It's hard to get a better bike than a mountain bike for going up and down hills. Even a cheap one. The geometry is set up so it's controllable both up and down steep hills, and the gearing almost certainly goes low enough that you'll be able to pedal up even the steepest of hills (as long as you're strong enough to push the combined weight if you, your bike, and all you're carrying up that hill...)
For going down steep hills, as long as you're not trying to set any speed records you just have to be able to stay in control. (I'm ignoring brakes overheating on long descents here...)
For going up steep hills, as long as the bike is geared so you can pedal it up the hill fast enough to stay upright, the only thing that really matters is the combined weight of the rider, the bike, and everything else you're carrying. Shaving weight off even the cheapest and heaviest of bicycles won't make a huge difference here, and even the cheapest, heaviest mountain bike probably has low enough gearing. Shaving just 5 lbs or 2 kg from a bike can get expensive. The easiest place to lose any weight is to not carry anything heavy. The next easiest place to lose weight is you...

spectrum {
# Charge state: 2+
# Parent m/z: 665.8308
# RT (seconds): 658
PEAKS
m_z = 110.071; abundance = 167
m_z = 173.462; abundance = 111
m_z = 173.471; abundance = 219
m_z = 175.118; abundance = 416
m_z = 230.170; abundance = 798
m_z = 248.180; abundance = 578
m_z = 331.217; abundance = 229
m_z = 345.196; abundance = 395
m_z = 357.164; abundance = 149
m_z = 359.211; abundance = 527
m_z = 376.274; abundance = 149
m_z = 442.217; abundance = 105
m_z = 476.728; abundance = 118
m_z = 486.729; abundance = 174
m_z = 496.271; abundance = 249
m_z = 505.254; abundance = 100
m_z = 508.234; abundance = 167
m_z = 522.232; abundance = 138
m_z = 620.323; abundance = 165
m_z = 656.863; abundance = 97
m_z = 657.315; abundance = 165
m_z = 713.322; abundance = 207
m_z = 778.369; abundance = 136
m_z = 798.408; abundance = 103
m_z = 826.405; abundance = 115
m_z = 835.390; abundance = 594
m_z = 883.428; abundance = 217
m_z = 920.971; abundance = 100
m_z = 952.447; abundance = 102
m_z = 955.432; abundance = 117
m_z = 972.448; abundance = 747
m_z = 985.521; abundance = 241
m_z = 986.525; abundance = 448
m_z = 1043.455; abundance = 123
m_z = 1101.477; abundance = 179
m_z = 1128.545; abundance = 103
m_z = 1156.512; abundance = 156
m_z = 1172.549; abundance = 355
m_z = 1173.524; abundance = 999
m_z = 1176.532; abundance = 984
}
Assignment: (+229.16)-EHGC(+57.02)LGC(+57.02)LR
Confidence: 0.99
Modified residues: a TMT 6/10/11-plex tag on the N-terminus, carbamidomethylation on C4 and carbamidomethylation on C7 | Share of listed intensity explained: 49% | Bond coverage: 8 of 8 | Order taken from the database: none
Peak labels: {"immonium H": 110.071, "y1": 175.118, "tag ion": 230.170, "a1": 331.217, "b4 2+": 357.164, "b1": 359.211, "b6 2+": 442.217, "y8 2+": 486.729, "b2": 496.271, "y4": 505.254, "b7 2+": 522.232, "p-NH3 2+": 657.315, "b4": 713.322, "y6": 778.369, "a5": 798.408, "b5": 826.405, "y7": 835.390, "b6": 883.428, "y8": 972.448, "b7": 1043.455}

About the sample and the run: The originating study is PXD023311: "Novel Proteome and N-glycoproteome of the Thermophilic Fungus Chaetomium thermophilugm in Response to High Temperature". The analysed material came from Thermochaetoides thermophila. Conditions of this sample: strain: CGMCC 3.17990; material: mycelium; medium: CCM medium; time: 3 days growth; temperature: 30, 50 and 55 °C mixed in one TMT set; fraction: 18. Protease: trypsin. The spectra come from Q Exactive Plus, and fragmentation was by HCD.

One thing that can help is using either toe clips or clipless pedals to allow you to also pull up on the pedals. That will allow you to engage more muscles as you climb and that could help take some load off your quads and glutes. Note, though, you'll still have the same cardiovascular limits on how much total power your muscles can produce.
Finally, though, it's all about you and your fitness and strength. Those will both improve as you ride more. The ride will get easier and/or you'll go faster.